Our new research compared the level of mercury pollution in the Hunter Valley in New South Wales and the Latrobe Valley in Victoria.
And we found power stations in the Latrobe Valley emit around 10 times more mercury than power stations in the Hunter Valley. Indeed, the mercury level in the Latrobe Valley environment is 14 times higher than what’s typically natural for the region.
So why is there such a stark difference between states? Well, it has a lot to do with regulations.
Following a NSW requirement for power stations to install pollution control technology, mercury levels in the environment dropped. In Victoria, on the other hand, coal-fired power stations continue to operate without some of the air pollution controls NSW and other developed countries have mandated.
To minimise the safety risks that come with excessive mercury pollution, coal-fired power stations in all Australian jurisdictions should adopt the best available technologies to reduce mercury emissions.
A dangerous neurotoxin
Mercury is a neurotoxin, which means it can damage the nervous system, brain and other organs when a person or animal is exposed to unsafe levels.
Coal naturally contains mercury. So when power stations burn coal, mercury is released to the atmosphere and is then deposited back onto the Earth’s surface. When a high level of mercury ends up in bodies of water, such as lakes and rivers, it can be transferred to fish and other aquatic organisms, exposing people and larger animals to mercury that feed on these fish.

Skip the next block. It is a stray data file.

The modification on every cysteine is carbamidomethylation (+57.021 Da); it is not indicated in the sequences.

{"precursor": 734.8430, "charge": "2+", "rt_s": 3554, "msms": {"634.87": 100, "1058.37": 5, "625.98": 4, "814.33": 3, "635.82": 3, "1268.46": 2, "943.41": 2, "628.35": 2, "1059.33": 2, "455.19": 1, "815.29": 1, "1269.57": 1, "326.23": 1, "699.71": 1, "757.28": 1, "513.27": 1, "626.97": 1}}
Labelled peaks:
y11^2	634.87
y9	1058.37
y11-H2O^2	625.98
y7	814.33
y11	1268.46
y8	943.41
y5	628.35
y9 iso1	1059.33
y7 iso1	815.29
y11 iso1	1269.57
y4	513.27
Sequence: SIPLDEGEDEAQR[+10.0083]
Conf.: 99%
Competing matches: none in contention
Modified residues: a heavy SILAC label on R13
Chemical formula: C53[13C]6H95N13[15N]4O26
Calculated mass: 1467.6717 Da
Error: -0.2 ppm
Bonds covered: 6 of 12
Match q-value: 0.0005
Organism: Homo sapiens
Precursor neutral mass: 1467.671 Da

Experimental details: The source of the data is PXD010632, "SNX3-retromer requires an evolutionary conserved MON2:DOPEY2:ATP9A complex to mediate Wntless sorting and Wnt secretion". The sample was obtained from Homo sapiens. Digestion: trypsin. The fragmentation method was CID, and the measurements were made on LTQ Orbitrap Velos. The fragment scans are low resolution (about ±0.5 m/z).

Mercury does not readily degrade or leave aquatic environments such as lakes and rivers. It’s a persistent toxic element — once present in water, it’s there to stay.
The amount of mercury emitted depends on the type of coal burnt (black or brown) and the type of pollution control devices the power stations use.
The Latrobe Valley stations in Victoria burn brown coal, which has more mercury than the black coal typically found in NSW. Despite this, Victorian regulations have historically not placed specific limits on mercury emissions.
While bag filters alone fall short of the world’s best practices, they can still be effective. In fact, after bag filters were retrofitted to Hunter Valley’s Liddell power station in the early 1990s, mercury deposition in the surrounding environment halved.